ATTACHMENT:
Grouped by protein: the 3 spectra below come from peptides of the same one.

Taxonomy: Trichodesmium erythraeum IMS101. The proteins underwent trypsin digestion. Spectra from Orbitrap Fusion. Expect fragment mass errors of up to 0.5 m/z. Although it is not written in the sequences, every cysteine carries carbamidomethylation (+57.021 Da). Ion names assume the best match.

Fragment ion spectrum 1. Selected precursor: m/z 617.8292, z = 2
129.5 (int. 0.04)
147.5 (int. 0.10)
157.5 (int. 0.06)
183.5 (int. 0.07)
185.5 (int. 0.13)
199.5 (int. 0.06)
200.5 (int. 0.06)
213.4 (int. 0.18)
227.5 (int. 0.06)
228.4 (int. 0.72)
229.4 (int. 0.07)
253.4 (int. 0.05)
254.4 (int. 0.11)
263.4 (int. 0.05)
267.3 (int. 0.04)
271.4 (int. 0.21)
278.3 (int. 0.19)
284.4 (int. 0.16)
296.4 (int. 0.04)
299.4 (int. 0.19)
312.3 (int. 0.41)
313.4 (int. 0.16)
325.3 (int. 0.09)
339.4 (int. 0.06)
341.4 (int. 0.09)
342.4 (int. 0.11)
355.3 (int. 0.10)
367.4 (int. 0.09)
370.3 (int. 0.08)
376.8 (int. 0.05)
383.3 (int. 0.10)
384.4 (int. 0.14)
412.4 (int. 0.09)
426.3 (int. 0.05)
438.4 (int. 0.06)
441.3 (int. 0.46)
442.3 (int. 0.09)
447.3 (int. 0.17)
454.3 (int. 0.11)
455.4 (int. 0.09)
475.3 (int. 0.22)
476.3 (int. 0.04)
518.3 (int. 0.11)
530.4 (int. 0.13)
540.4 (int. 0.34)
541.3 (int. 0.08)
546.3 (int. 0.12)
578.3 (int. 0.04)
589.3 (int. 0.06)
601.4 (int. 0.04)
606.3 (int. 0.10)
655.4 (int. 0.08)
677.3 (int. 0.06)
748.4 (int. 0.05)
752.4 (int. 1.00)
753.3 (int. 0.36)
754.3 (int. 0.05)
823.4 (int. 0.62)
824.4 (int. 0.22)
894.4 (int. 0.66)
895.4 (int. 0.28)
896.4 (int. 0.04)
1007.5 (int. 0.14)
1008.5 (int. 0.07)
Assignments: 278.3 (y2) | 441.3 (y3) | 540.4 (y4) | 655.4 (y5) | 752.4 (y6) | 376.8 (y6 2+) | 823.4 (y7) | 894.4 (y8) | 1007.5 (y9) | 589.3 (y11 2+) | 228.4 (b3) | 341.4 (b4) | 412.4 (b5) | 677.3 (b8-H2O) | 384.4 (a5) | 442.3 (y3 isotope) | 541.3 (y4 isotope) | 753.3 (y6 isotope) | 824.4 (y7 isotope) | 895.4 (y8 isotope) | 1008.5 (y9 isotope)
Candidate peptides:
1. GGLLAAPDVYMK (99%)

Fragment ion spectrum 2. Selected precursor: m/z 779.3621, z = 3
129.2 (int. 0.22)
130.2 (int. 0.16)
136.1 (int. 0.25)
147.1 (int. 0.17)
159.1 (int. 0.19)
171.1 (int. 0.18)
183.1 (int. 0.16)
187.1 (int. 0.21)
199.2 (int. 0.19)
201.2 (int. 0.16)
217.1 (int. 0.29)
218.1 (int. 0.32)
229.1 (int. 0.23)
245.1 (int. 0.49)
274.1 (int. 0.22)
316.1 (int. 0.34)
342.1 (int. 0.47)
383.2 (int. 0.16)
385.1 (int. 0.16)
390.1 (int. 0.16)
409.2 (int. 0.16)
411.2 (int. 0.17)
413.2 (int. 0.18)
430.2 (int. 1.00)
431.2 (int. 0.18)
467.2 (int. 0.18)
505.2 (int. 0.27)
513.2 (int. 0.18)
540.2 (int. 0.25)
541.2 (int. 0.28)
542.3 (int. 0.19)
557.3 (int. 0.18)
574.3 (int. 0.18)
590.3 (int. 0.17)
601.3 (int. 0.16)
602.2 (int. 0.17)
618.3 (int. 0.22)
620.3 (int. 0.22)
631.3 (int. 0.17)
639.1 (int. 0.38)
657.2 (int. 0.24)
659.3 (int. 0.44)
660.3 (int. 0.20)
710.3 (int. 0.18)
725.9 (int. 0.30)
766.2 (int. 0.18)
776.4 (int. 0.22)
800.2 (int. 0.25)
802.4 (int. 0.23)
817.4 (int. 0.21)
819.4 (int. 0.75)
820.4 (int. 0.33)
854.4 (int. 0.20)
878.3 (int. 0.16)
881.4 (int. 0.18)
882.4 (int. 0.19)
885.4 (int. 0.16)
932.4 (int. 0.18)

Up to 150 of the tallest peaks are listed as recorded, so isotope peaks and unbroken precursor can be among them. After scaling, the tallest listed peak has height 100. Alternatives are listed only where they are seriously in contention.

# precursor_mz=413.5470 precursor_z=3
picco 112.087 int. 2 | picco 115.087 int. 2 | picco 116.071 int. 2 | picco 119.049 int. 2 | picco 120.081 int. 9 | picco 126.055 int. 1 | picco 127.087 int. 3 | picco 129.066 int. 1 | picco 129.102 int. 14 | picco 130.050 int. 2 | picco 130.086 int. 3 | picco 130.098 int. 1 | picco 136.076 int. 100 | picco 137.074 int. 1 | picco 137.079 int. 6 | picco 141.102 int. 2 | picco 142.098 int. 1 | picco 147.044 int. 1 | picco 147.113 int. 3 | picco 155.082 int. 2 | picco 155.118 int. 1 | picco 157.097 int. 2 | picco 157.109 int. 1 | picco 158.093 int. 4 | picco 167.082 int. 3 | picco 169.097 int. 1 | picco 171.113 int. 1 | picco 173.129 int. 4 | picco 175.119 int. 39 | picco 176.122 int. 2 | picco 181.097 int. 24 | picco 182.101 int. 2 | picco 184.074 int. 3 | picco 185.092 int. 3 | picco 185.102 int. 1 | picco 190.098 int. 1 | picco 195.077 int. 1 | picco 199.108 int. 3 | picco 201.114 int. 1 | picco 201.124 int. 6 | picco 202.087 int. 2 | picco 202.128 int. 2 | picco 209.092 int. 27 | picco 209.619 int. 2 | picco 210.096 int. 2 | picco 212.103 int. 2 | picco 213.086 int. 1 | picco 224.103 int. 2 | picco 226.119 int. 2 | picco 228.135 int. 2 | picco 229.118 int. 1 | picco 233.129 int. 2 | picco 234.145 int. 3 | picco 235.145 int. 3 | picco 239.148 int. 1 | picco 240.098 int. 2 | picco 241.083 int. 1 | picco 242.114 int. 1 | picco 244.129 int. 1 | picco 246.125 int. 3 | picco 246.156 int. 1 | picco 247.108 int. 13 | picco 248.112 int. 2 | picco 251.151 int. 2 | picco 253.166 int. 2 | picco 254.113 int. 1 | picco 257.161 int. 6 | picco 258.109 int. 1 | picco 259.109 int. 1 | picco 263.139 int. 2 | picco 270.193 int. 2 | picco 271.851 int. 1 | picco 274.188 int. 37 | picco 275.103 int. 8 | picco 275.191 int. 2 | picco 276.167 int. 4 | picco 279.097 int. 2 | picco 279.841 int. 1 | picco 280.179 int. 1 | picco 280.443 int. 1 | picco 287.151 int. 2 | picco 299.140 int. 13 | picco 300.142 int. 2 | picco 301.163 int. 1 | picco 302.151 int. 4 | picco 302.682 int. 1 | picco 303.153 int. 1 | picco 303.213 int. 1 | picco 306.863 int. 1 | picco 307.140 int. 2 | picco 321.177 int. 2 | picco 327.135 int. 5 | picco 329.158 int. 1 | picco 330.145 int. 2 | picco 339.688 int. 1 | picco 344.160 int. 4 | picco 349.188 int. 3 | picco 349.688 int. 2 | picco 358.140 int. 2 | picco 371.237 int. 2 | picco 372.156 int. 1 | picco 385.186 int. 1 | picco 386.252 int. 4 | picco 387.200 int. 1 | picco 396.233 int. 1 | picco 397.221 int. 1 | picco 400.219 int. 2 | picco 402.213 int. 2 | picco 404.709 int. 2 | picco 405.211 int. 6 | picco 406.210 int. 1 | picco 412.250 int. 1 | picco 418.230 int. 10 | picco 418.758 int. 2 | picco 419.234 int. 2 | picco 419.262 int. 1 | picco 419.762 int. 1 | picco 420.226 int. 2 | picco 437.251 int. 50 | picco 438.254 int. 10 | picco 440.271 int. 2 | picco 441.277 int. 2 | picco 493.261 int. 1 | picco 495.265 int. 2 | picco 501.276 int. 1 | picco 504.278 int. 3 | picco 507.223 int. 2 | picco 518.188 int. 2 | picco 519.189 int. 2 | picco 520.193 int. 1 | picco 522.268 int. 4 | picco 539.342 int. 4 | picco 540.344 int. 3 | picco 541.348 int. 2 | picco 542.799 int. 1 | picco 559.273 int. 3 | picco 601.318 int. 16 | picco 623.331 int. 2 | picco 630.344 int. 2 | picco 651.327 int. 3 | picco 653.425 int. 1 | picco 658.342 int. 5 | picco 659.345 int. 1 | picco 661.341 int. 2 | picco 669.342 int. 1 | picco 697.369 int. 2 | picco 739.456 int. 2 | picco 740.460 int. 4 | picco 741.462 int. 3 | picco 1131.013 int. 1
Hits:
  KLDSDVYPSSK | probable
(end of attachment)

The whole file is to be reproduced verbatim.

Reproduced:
Grouped by protein: the 3 spectra below come from peptides of the same one.

Taxonomy: Trichodesmium erythraeum IMS101. The proteins underwent trypsin digestion. Spectra from Orbitrap Fusion. Expect fragment mass errors of up to 0.5 m/z. Although it is not written in the sequences, every cysteine carries carbamidomethylation (+57.021 Da). Ion names assume the best match.

Fragment ion spectrum 1. Selected precursor: m/z 617.8292, z = 2
129.5 (int. 0.04)
147.5 (int. 0.10)
157.5 (int. 0.06)
183.5 (int. 0.07)
185.5 (int. 0.13)
199.5 (int. 0.06)
200.5 (int. 0.06)
213.4 (int. 0.18)
227.5 (int. 0.06)
228.4 (int. 0.72)
229.4 (int. 0.07)
253.4 (int. 0.05)
254.4 (int. 0.11)
263.4 (int. 0.05)
267.3 (int. 0.04)
271.4 (int. 0.21)
278.3 (int. 0.19)
284.4 (int. 0.16)
296.4 (int. 0.04)
299.4 (int. 0.19)
312.3 (int. 0.41)
313.4 (int. 0.16)
325.3 (int. 0.09)
339.4 (int. 0.06)
341.4 (int. 0.09)
342.4 (int. 0.11)
355.3 (int. 0.10)
367.4 (int. 0.09)
370.3 (int. 0.08)
376.8 (int. 0.05)
383.3 (int. 0.10)
384.4 (int. 0.14)
412.4 (int. 0.09)
426.3 (int. 0.05)
438.4 (int. 0.06)
441.3 (int. 0.46)
442.3 (int. 0.09)
447.3 (int. 0.17)
454.3 (int. 0.11)
455.4 (int. 0.09)
475.3 (int. 0.22)
476.3 (int. 0.04)
518.3 (int. 0.11)
530.4 (int. 0.13)
540.4 (int. 0.34)
541.3 (int. 0.08)
546.3 (int. 0.12)
578.3 (int. 0.04)
589.3 (int. 0.06)
601.4 (int. 0.04)
606.3 (int. 0.10)
655.4 (int. 0.08)
677.3 (int. 0.06)
748.4 (int. 0.05)
752.4 (int. 1.00)
753.3 (int. 0.36)
754.3 (int. 0.05)
823.4 (int. 0.62)
824.4 (int. 0.22)
894.4 (int. 0.66)
895.4 (int. 0.28)
896.4 (int. 0.04)
1007.5 (int. 0.14)
1008.5 (int. 0.07)
Assignments: 278.3 (y2) | 441.3 (y3) | 540.4 (y4) | 655.4 (y5) | 752.4 (y6) | 376.8 (y6 2+) | 823.4 (y7) | 894.4 (y8) | 1007.5 (y9) | 589.3 (y11 2+) | 228.4 (b3) | 341.4 (b4) | 412.4 (b5) | 677.3 (b8-H2O) | 384.4 (a5) | 442.3 (y3 isotope) | 541.3 (y4 isotope) | 753.3 (y6 isotope) | 824.4 (y7 isotope) | 895.4 (y8 isotope) | 1008.5 (y9 isotope)
Candidate peptides:
1. GGLLAAPDVYMK (99%)

Fragment ion spectrum 2. Selected precursor: m/z 779.3621, z = 3
129.2 (int. 0.22)
130.2 (int. 0.16)
136.1 (int. 0.25)
147.1 (int. 0.17)
159.1 (int. 0.19)
171.1 (int. 0.18)
183.1 (int. 0.16)
187.1 (int. 0.21)
199.2 (int. 0.19)
201.2 (int. 0.16)
217.1 (int. 0.29)
218.1 (int. 0.32)
229.1 (int. 0.23)
245.1 (int. 0.49)
274.1 (int. 0.22)
316.1 (int. 0.34)
342.1 (int. 0.47)
383.2 (int. 0.16)
385.1 (int. 0.16)
390.1 (int. 0.16)
409.2 (int. 0.16)
411.2 (int. 0.17)
413.2 (int. 0.18)
430.2 (int. 1.00)
431.2 (int. 0.18)
467.2 (int. 0.18)
505.2 (int. 0.27)
513.2 (int. 0.18)
540.2 (int. 0.25)
541.2 (int. 0.28)
542.3 (int. 0.19)
557.3 (int. 0.18)
574.3 (int. 0.18)
590.3 (int. 0.17)
601.3 (int. 0.16)
602.2 (int. 0.17)
618.3 (int. 0.22)
620.3 (int. 0.22)
631.3 (int. 0.17)
639.1 (int. 0.38)
657.2 (int. 0.24)
659.3 (int. 0.44)
660.3 (int. 0.20)
710.3 (int. 0.18)
725.9 (int. 0.30)
766.2 (int. 0.18)
776.4 (int. 0.22)
800.2 (int. 0.25)
802.4 (int. 0.23)
817.4 (int. 0.21)
819.4 (int. 0.75)
820.4 (int. 0.33)
854.4 (int. 0.20)
878.3 (int. 0.16)
881.4 (int. 0.18)
882.4 (int. 0.19)
885.4 (int. 0.16)
932.4 (int. 0.18)

Up to 150 of the tallest peaks are listed as recorded, so isotope peaks and unbroken precursor can be among them. After scaling, the tallest listed peak has height 100. Alternatives are listed only where they are seriously in contention.

# precursor_mz=413.5470 precursor_z=3
picco 112.087 int. 2 | picco 115.087 int. 2 | picco 116.071 int. 2 | picco 119.049 int. 2 | picco 120.081 int. 9 | picco 126.055 int. 1 | picco 127.087 int. 3 | picco 129.066 int. 1 | picco 129.102 int. 14 | picco 130.050 int. 2 | picco 130.086 int. 3 | picco 130.098 int. 1 | picco 136.076 int. 100 | picco 137.074 int. 1 | picco 137.079 int. 6 | picco 141.102 int. 2 | picco 142.098 int. 1 | picco 147.044 int. 1 | picco 147.113 int. 3 | picco 155.082 int. 2 | picco 155.118 int. 1 | picco 157.097 int. 2 | picco 157.109 int. 1 | picco 158.093 int. 4 | picco 167.082 int. 3 | picco 169.097 int. 1 | picco 171.113 int. 1 | picco 173.129 int. 4 | picco 175.119 int. 39 | picco 176.122 int. 2 | picco 181.097 int. 24 | picco 182.101 int. 2 | picco 184.074 int. 3 | picco 185.092 int. 3 | picco 185.102 int. 1 | picco 190.098 int. 1 | picco 195.077 int. 1 | picco 199.108 int. 3 | picco 201.114 int. 1 | picco 201.124 int. 6 | picco 202.087 int. 2 | picco 202.128 int. 2 | picco 209.092 int. 27 | picco 209.619 int. 2 | picco 210.096 int. 2 | picco 212.103 int. 2 | picco 213.086 int. 1 | picco 224.103 int. 2 | picco 226.119 int. 2 | picco 228.135 int. 2 | picco 229.118 int. 1 | picco 233.129 int. 2 | picco 234.145 int. 3 | picco 235.145 int. 3 | picco 239.148 int. 1 | picco 240.098 int. 2 | picco 241.083 int. 1 | picco 242.114 int. 1 | picco 244.129 int. 1 | picco 246.125 int. 3 | picco 246.156 int. 1 | picco 247.108 int. 13 | picco 248.112 int. 2 | picco 251.151 int. 2 | picco 253.166 int. 2 | picco 254.113 int. 1 | picco 257.161 int. 6 | picco 258.109 int. 1 | picco 259.109 int. 1 | picco 263.139 int. 2 | picco 270.193 int. 2 | picco 271.851 int. 1 | picco 274.188 int. 37 | picco 275.103 int. 8 | picco 275.191 int. 2 | picco 276.167 int. 4 | picco 279.097 int. 2 | picco 279.841 int. 1 | picco 280.179 int. 1 | picco 280.443 int. 1 | picco 287.151 int. 2 | picco 299.140 int. 13 | picco 300.142 int. 2 | picco 301.163 int. 1 | picco 302.151 int. 4 | picco 302.682 int. 1 | picco 303.153 int. 1 | picco 303.213 int. 1 | picco 306.863 int. 1 | picco 307.140 int. 2 | picco 321.177 int. 2 | picco 327.135 int. 5 | picco 329.158 int. 1 | picco 330.145 int. 2 | picco 339.688 int. 1 | picco 344.160 int. 4 | picco 349.188 int. 3 | picco 349.688 int. 2 | picco 358.140 int. 2 | picco 371.237 int. 2 | picco 372.156 int. 1 | picco 385.186 int. 1 | picco 386.252 int. 4 | picco 387.200 int. 1 | picco 396.233 int. 1 | picco 397.221 int. 1 | picco 400.219 int. 2 | picco 402.213 int. 2 | picco 404.709 int. 2 | picco 405.211 int. 6 | picco 406.210 int. 1 | picco 412.250 int. 1 | picco 418.230 int. 10 | picco 418.758 int. 2 | picco 419.234 int. 2 | picco 419.262 int. 1 | picco 419.762 int. 1 | picco 420.226 int. 2 | picco 437.251 int. 50 | picco 438.254 int. 10 | picco 440.271 int. 2 | picco 441.277 int. 2 | picco 493.261 int. 1 | picco 495.265 int. 2 | picco 501.276 int. 1 | picco 504.278 int. 3 | picco 507.223 int. 2 | picco 518.188 int. 2 | picco 519.189 int. 2 | picco 520.193 int. 1 | picco 522.268 int. 4 | picco 539.342 int. 4 | picco 540.344 int. 3 | picco 541.348 int. 2 | picco 542.799 int. 1 | picco 559.273 int. 3 | picco 601.318 int. 16 | picco 623.331 int. 2 | picco 630.344 int. 2 | picco 651.327 int. 3 | picco 653.425 int. 1 | picco 658.342 int. 5 | picco 659.345 int. 1 | picco 661.341 int. 2 | picco 669.342 int. 1 | picco 697.369 int. 2 | picco 739.456 int. 2 | picco 740.460 int. 4 | picco 741.462 int. 3 | picco 1131.013 int. 1
Hits:
  KLDSDVYPSSK | probable